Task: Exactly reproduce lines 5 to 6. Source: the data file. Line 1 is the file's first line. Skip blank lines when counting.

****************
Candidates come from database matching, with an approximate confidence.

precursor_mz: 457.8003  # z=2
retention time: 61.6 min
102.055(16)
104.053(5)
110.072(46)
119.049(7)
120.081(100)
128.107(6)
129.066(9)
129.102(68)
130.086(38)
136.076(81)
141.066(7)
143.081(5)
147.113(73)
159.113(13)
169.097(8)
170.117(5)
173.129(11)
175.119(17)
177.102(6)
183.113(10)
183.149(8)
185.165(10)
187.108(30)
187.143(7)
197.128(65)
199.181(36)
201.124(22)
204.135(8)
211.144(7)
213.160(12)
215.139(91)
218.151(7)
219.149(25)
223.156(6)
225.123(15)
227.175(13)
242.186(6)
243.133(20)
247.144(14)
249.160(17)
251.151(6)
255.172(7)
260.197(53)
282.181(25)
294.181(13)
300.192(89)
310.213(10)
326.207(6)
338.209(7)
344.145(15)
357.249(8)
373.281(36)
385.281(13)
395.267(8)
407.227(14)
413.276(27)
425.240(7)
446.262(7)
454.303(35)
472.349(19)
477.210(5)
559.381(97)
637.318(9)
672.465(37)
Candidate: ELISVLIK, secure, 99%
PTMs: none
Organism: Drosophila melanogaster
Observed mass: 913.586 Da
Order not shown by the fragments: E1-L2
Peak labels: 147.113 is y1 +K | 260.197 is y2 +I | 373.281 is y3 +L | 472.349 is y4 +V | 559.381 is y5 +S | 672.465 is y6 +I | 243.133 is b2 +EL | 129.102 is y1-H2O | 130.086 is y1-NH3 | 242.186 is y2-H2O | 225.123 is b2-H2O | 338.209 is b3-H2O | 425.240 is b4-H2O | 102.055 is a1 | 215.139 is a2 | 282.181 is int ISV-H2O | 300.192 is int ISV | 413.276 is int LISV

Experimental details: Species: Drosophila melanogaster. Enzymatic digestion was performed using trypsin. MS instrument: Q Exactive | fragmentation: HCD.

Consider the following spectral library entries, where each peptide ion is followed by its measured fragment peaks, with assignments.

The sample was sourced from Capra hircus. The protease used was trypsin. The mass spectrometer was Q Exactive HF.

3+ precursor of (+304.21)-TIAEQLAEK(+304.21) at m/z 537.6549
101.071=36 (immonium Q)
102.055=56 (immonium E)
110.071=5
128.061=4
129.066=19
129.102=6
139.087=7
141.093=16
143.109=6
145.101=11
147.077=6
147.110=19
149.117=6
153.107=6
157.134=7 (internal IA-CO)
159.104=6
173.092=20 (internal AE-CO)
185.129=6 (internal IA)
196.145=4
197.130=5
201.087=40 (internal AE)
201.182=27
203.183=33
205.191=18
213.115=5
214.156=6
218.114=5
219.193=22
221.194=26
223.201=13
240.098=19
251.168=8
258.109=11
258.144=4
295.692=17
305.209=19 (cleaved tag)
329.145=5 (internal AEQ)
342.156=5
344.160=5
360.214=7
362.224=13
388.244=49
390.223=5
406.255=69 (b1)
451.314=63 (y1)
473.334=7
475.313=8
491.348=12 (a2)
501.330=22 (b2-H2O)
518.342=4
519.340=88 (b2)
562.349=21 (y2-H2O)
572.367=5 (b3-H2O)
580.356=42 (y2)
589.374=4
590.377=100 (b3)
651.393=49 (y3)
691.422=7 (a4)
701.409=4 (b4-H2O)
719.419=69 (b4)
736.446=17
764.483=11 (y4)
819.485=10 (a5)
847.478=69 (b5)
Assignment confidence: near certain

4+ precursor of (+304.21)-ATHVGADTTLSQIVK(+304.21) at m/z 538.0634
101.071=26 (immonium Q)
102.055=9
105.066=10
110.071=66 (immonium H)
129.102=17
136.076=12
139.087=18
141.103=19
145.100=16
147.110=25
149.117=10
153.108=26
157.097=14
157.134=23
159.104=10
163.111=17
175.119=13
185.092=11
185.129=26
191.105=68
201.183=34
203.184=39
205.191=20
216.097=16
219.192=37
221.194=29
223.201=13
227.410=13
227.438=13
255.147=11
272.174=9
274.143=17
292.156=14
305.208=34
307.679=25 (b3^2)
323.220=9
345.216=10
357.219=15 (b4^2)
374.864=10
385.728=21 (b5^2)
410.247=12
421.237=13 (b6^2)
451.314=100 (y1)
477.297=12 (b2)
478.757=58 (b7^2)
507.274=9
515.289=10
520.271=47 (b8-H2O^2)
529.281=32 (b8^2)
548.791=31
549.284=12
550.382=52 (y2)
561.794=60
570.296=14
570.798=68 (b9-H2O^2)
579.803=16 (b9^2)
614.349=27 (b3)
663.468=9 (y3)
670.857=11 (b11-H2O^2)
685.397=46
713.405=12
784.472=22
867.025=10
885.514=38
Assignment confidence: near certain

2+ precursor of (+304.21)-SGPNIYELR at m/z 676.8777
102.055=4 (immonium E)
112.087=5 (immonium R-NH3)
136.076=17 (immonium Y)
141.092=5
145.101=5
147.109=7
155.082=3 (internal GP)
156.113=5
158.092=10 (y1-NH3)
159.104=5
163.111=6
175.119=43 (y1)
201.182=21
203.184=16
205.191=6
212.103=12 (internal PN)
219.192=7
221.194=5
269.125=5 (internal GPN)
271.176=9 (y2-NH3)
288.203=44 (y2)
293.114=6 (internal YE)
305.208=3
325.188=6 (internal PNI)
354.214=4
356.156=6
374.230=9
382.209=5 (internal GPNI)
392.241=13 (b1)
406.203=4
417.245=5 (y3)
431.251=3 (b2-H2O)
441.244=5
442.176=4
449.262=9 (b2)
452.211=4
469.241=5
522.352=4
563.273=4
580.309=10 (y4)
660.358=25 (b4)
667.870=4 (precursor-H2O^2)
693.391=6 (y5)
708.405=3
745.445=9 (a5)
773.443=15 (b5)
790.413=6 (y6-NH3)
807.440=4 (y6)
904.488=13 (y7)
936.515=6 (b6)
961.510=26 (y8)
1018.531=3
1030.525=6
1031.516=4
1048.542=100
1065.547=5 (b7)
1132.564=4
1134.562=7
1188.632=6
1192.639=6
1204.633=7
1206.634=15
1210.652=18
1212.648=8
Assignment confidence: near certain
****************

104.053(5)
110.072(46)